UEP Abandons HSUS Egg Deal

DC Dialogue

Farm bill without the Egg Bill leads HSUS and UEP to end their partnership on national egg production standards.

Published on: February 21, 2014

In July 2011 the United Egg Producers shook up the countryside when it forged an unlikely partnership with The Humane Society of the United States in an effort to push a uniform, national cage production standard for the U.S. egg industry.

Now, with the farm bill complete –and previously most likely vehicle of a passage for the bill – UEP and HSUS have decided to end their memorandum of understanding. So now begs the question, what’s next and was it all a show?

During the farm bill, Senate Agriculture Committee chairwoman Debbie Stabenow (D., Mich.) was poised to introduce the Egg Bill as part of the farm bill, but was adamantly opposed by other livestock groups who called the Egg Bill a “poison pill” for final farm bill passage and feared the approach would open up the door for animal welfare guidelines be imposed at the national level for other species.





Their proposal would have established a single national standard for the treatment of egg-laying hens and the labeling of eggs. Most notably the bill would have mandated all conventional cages to be replaced during the next 15 to 18 year phase-in period with new, enriched colony housing systems that provide each egg-laying hen nearly double the amount of current space.

In August 2012, the Senate held a hearing that outlined some of the concerns and benefits of the bill. (Read blog post here for more detailed look.) The agreement was originally for just a year, but was extended until the end of the farm bill process.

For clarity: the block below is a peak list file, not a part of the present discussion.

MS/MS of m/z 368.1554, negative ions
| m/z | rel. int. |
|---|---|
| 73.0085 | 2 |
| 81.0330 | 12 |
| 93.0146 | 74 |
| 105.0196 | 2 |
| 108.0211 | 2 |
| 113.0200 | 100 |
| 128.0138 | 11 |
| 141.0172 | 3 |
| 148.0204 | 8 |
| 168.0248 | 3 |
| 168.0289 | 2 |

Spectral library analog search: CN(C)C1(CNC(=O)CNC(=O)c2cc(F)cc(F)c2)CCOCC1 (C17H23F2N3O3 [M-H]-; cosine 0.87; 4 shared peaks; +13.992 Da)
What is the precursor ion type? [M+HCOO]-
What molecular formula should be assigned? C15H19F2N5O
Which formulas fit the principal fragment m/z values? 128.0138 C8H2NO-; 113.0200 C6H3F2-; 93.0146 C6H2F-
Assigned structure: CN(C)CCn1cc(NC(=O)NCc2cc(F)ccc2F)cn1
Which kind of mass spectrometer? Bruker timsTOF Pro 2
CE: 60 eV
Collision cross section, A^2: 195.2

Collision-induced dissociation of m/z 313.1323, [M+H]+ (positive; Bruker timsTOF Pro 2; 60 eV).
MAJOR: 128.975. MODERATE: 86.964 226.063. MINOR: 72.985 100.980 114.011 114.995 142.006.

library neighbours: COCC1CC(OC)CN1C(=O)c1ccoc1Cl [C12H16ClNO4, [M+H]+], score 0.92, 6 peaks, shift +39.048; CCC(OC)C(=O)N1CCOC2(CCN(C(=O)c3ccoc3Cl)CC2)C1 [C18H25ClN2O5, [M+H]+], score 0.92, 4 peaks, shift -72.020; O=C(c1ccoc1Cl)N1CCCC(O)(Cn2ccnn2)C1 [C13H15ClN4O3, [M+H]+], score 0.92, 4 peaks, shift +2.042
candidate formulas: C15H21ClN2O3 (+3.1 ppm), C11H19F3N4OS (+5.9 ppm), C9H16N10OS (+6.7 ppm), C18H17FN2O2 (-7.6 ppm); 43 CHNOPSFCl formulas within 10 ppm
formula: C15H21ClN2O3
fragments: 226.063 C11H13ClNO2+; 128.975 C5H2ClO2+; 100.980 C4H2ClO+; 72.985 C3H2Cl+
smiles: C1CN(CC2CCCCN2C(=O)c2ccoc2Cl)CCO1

At the time UEP said the national legislation was needed to prevent the patchwork of state initiatives that were coming down the pipeline, most notably Prop 2 in California and Michigan. The agreement also required HSUS drop state ballot initiatives in Oregon and Washington at the time.

“Even though the federal bill is all but dead, HSUS will not be reviving any of its anti-cage ballot measures as they previously claimed.  Nor will HSUS seek to have enforced any ‘cage-free’ measure already passed,” said Bradley Miller, national director of the Humane Farming Association (HFA).

In a blog dated Feb. 18 by Wayne Parcelle, president of HSUS, didn’t mention whether HSUS will continue to push state initiatives, but did state it’s not too late for Congress to act on the egg bill and wants them to do so.

Parcelle said he believed they had enough votes to pass the measure when House members Rep. Kurt Schrader (D., Ore.) and Rep. Jeff Denham (R., Calif.) asked to include the bill as an amendment in the House but was “stalled because of the dysfunction of Congress, the blocking maneuvers of a small number of lawmakers, and bullying and lobbying by other sectors of animal agriculture intent on stymieing any progress on animal welfare.”